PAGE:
Today we celebrate the life of one of the most influential and important figures in American History. Dr. Martin Luther King Jr. spent his life teaching and speaking about the importance of diversity and tolerance. We talk about tolerance in the classroom and tolerance in our world. What exactly is tolerance? What does it mean?
Tolerance is respect, acceptance and appreciation of the rich diversity of our world’s cultures, our forms of expression and ways of being human. (Source: https://www.tolerance.org/about)
It seems like a simple concept. Just appreciate everyone for who they are. Well, for young children it is. Tolerance is a concept that becomes more complicated as we get older, as politics and external daily biases begin to play roles in our lives. It is critical to emphasize the importance of respect and appreciation for all cultures and backgrounds at a young age so that children can carry this respect for others with them throughout their lives.
What You Can Do
Celebrate diversity every day. Make your classroom a safe place to talk about differences in culture and family. Let the children feel proud about who they are and who the others are in the classroom. Even though they may all be different, they are all important to each other and to your classroom as a whole.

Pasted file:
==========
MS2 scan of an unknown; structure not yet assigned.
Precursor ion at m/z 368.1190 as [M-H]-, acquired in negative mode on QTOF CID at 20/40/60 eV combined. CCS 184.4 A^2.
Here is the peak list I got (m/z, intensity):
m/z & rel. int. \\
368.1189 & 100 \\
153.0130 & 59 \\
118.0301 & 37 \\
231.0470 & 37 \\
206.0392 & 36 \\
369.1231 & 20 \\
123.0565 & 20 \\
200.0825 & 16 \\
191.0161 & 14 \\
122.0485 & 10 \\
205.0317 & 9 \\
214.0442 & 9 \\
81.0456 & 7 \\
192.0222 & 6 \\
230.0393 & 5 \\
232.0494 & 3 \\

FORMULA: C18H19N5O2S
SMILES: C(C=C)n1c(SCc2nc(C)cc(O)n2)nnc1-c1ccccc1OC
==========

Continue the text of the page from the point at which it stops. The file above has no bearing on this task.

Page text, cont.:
Young children are still learning to recognize and manage their own feelings. It can be difficult for them to be tolerant and empathetic toward others when they are still confused about how they are feeling. A developmentally appropriate and engaging SEL program can help children learn to navigate their feelings. Children will begin to recognize other’s emotions and empathize with peers; they will also understand how to handle angry feelings in more positive ways.
As a teacher, you have a great influence on a child’s life. You already know that teaching is more than reading and writing. It is about shaping the future of your students’ lives and helping them progress through life as successful and happy people. As Dr. King so eloquently summed it up, “Intelligence plus character – that is the goal of true education.”
For more information about creating an SEL program in your classroom, visit our previous article: Social-Emotional Learning and Its Connection to Life-long Success
You can find free resources and lesson plans for teaching tolerance in the classroom here: https://www.tolerance.org